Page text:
Our children are still young; old enough to know that mommy and daddy aren’t going to be together anymore, but young enough to not be concerned with the “why’s” and “how’s”. They just love us both unconditionally and cherish what time and energy they spend with us. Take a cue from that; focus on the love, happiness and joy you give each other and allow that beautiful energy to help you build your new life and future. Kids should never, ever be pawns in the spiteful battles and emotional manipulation of a divorce; they are beautifully innocent and don’t deserve to feel an ounce of the angst you may hold toward the other parent. 

Their peace, comfort and love will help you heal; they may not be able to understand why you’re feeling sad or rejected, but when those precious arms squeeze your neck may that be a reminder that they need you to be strong and to love them hard. 

As a society we always celebrate the new things, right? New school year, new shoes, the new year, a new job, etc.. Does it help the student who’s starting the new school year to obsess about last year’s teachers and classes? When you are lacing up those new shoes, are you thinking about how your left heel squeaked on the old pair, and that rip on the right toe? On the first day of the new job, are you introducing yourself to your co workers by telling them all about what you used to do and the company you came from? 

We don’t do any of those things- so why when we are moving on in relationships do we hold on to all of the pain, hurt and rejection? That doesn’t serve us; that prevents us from growing into our new life. Once you are through the stages of grief and into acceptance, it’s time to focus on the new and build your new life. You can’t confidently drive forward while your eyes are on the rear view mirror. 

When you lose what you believed was your forever, it’s extremely hard to think about loving again and being with someone else. And the ironic part is that when you force yourself into a new relationship it just makes you feel even more helpless. Too often, we allow our broken heart to lower our standards and accept less then what we deserve. We think that jumping into a new relationship will make us feel better because attention from a new interest and the honeymoon stage is so euphoric. And then as time goes on, you realize you’re still not happy, and you’re with someone out of convenience instead of passion.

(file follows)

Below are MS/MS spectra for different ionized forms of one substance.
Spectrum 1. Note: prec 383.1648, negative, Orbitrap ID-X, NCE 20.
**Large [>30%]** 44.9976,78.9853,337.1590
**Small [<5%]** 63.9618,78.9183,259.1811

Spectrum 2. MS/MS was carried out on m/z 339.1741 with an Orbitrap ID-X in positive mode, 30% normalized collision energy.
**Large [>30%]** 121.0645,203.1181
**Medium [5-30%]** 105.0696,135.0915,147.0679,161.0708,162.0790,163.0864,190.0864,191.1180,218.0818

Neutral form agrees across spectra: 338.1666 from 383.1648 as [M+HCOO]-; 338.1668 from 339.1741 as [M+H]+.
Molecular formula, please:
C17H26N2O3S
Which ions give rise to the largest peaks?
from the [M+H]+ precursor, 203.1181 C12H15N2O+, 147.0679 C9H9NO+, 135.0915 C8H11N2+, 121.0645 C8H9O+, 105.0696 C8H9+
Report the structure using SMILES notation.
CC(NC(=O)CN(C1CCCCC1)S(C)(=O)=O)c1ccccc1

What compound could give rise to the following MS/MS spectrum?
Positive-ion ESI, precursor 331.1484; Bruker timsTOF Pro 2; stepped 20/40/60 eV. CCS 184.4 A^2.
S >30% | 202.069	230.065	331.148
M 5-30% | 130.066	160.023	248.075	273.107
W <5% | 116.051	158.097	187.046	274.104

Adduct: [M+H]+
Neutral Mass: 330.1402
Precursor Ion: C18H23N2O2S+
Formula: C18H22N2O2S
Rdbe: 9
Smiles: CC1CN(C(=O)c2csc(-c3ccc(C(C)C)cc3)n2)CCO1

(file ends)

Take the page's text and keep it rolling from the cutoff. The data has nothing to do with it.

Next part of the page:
You cannot enter into a new relationship until you have healed, until you can love yourself, and until you are content with your own company. You cannot expect fulfillment and ultimate bliss in a new relationship if you haven’t learned from the lessons the divorce has tried to teach you. You must take the time to understand yourself, what makes you happy, what your passions are and dedicate your life to your purpose. When you learn your strengths, and use them to build your self worth and self love, you will be so busy loving your own life you won’t even be worried about finding love. 

And when you reach that point, THAT is when love explodes into your life. 

It doesn’t gently knock, it won’t be found by pursuing it, you won’t find it if you’re looking. When you least expect it, it’ll kick in the door and fall on top of you like Chris Farley on the coffee table as he’s telling you about his van down by the river; and you’ll love every second of it! 
I could spend a few more hours writing, but these five points are my biggest lessons from this past year. Don’t hesitate to let things go if they no longer serve you; whether it is physical belongings, bonds with people that have hurt you, or the emotional baggage you’ve carried out of obligation. It’s time to let it go, give yourself credit for getting through the hurt and rejection, and move on full of self worth and love. 
You only have one life to live; don’t allow the past to take away the bliss that awaits you in the future. 
Thank you for your time; much love to you all! 
#loveMORE #beMORE #doMORE